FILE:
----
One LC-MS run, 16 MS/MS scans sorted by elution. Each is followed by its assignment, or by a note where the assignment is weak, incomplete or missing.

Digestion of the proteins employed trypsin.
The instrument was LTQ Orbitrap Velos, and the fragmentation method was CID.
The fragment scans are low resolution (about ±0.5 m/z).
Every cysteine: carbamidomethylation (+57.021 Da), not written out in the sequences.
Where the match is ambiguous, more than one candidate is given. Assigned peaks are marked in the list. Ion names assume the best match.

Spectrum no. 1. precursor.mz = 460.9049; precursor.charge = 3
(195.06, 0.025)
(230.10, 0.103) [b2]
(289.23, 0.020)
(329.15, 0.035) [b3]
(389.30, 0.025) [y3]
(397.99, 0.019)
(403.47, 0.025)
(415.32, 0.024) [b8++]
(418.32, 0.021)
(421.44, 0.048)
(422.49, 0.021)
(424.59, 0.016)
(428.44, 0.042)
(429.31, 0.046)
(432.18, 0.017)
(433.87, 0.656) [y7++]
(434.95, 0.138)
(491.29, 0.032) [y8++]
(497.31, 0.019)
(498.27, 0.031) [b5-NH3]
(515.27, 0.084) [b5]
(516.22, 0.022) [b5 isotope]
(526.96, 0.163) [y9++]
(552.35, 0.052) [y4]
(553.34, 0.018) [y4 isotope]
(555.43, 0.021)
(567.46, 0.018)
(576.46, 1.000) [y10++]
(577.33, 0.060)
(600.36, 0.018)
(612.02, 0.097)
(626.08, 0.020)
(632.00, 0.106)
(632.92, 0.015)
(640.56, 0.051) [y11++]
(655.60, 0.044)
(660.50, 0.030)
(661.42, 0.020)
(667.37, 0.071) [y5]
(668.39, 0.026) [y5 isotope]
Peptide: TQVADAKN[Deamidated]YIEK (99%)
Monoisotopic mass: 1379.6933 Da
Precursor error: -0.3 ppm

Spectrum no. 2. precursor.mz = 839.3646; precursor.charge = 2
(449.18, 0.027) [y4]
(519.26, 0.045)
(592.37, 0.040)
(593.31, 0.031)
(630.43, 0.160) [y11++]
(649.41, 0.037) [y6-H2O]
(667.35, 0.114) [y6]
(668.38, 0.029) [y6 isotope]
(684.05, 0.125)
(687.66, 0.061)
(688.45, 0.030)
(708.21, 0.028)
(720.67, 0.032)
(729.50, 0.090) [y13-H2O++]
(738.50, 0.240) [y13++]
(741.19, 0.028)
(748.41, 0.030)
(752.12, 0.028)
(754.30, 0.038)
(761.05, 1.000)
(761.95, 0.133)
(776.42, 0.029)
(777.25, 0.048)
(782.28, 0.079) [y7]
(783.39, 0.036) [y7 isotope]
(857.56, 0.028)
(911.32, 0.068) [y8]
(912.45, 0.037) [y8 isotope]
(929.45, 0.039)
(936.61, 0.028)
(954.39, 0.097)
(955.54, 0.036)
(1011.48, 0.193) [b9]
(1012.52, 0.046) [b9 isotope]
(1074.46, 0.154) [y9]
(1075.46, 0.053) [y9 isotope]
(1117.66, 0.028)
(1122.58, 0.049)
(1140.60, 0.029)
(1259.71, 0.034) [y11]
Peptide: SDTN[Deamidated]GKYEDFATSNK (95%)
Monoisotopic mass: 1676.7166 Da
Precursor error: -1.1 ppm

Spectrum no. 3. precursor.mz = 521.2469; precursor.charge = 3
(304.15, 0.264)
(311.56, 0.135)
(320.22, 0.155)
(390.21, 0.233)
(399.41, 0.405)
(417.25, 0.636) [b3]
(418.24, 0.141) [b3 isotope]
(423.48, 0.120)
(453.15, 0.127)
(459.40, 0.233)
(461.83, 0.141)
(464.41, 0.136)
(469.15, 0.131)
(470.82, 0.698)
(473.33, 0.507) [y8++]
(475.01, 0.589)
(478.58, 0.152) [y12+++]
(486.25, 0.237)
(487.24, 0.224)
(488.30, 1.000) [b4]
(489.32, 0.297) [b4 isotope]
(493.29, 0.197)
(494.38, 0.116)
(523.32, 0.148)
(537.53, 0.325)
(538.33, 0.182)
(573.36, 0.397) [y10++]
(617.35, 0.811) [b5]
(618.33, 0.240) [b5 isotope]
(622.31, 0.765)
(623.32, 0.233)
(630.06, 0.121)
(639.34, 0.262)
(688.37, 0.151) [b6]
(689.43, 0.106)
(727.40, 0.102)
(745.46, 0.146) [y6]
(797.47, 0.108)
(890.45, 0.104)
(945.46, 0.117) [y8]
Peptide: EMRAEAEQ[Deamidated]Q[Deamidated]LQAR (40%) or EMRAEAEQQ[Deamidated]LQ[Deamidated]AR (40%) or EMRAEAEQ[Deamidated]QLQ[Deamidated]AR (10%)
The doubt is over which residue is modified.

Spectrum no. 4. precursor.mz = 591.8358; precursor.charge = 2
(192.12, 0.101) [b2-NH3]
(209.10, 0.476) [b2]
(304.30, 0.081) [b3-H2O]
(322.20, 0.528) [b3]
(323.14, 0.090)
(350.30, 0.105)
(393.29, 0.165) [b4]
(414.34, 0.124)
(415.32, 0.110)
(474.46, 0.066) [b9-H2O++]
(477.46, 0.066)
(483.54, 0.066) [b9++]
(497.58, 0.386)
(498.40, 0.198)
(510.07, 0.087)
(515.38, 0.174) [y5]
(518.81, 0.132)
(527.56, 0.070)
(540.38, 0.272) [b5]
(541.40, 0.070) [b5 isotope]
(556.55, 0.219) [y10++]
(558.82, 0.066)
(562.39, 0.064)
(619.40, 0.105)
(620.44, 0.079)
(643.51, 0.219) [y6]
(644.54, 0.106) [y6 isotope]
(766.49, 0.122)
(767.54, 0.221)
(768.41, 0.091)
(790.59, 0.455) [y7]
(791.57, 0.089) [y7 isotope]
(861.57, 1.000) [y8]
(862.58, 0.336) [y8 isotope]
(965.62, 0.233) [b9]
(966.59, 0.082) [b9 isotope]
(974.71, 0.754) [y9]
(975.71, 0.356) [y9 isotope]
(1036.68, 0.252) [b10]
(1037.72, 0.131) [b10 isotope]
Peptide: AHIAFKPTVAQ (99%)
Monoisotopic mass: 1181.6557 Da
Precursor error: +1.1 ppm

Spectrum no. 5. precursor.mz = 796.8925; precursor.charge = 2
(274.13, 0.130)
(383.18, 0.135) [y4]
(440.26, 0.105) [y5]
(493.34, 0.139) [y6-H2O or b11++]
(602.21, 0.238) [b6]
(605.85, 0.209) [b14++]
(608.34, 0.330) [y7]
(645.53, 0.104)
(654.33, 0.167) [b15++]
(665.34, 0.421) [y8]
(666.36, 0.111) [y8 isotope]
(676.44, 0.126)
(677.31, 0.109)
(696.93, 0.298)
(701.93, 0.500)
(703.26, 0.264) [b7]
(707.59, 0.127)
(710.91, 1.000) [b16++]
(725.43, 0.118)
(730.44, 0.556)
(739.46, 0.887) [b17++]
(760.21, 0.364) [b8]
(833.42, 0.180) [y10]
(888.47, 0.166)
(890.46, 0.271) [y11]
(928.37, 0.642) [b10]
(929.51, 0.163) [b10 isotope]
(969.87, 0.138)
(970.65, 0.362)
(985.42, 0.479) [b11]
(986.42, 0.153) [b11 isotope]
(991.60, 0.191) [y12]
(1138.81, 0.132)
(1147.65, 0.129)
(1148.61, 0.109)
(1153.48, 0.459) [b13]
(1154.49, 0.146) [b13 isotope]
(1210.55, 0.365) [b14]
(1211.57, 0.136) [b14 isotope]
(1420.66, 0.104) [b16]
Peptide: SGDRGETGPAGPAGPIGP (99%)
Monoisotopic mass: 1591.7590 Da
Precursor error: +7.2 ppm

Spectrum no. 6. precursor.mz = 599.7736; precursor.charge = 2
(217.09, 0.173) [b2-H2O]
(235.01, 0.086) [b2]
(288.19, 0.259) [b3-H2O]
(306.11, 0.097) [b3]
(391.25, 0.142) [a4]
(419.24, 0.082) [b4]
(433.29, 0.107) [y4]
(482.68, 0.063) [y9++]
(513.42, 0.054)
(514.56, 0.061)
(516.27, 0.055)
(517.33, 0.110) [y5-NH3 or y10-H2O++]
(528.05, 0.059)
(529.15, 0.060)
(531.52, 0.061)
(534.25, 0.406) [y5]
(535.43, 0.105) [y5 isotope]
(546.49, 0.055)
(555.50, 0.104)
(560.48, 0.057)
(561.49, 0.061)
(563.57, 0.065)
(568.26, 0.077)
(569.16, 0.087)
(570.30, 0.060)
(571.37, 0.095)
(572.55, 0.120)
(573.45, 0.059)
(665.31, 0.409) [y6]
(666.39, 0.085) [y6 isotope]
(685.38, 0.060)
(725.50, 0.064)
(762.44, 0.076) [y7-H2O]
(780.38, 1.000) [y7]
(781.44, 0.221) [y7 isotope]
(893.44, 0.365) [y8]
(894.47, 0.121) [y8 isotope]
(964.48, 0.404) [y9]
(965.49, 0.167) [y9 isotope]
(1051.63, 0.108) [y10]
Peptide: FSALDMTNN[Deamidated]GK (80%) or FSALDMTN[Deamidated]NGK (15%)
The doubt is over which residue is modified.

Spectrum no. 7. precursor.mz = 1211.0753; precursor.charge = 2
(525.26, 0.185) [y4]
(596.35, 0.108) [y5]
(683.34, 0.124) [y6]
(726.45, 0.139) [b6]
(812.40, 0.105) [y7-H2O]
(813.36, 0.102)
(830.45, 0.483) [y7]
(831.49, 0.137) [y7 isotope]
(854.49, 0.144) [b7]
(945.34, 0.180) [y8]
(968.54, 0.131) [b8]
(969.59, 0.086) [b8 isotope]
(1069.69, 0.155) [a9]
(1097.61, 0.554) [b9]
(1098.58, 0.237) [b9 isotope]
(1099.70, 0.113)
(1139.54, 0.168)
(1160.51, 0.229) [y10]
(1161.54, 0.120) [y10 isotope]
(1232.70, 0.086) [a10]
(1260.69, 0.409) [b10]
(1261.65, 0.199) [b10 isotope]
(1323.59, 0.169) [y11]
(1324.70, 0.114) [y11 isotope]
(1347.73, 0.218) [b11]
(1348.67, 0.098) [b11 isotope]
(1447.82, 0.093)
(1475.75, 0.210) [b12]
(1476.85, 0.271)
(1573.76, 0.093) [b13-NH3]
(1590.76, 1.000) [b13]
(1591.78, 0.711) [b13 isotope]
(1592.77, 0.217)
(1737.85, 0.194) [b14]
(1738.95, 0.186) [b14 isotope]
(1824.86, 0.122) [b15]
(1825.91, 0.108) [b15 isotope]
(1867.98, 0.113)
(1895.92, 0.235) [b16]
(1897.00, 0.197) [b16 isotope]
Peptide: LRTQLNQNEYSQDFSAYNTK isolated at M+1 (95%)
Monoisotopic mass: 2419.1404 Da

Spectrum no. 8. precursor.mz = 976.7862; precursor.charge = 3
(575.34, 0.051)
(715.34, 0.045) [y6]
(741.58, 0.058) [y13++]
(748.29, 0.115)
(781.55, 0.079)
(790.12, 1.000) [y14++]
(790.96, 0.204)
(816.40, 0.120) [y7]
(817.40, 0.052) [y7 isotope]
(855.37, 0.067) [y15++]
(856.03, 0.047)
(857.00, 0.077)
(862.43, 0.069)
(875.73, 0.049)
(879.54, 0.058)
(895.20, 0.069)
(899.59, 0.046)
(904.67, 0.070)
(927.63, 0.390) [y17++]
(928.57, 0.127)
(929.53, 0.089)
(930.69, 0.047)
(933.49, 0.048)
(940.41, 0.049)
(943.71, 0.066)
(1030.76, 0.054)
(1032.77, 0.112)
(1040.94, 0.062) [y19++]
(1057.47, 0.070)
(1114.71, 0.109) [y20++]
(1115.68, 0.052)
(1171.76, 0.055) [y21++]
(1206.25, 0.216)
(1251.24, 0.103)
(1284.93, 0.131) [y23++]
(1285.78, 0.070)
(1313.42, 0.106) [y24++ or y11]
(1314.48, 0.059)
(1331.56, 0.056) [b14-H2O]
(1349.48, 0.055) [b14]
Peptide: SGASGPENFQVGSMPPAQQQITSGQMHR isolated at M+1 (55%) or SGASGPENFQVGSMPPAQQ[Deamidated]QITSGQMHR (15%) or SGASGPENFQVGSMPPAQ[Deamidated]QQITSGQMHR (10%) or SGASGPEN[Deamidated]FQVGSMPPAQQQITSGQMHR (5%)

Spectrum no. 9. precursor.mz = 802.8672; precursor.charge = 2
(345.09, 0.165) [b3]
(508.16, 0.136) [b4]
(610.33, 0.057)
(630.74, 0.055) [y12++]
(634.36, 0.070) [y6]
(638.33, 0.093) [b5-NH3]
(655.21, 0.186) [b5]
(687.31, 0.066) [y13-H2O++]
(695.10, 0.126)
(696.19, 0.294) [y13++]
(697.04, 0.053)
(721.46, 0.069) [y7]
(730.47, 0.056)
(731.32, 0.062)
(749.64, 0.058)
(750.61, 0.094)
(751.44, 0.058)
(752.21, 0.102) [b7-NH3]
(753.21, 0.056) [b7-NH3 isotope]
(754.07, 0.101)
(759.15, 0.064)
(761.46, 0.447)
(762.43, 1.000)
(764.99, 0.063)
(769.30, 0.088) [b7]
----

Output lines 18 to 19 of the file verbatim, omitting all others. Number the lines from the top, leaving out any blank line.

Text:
(422.49, 0.021)
(424.59, 0.016)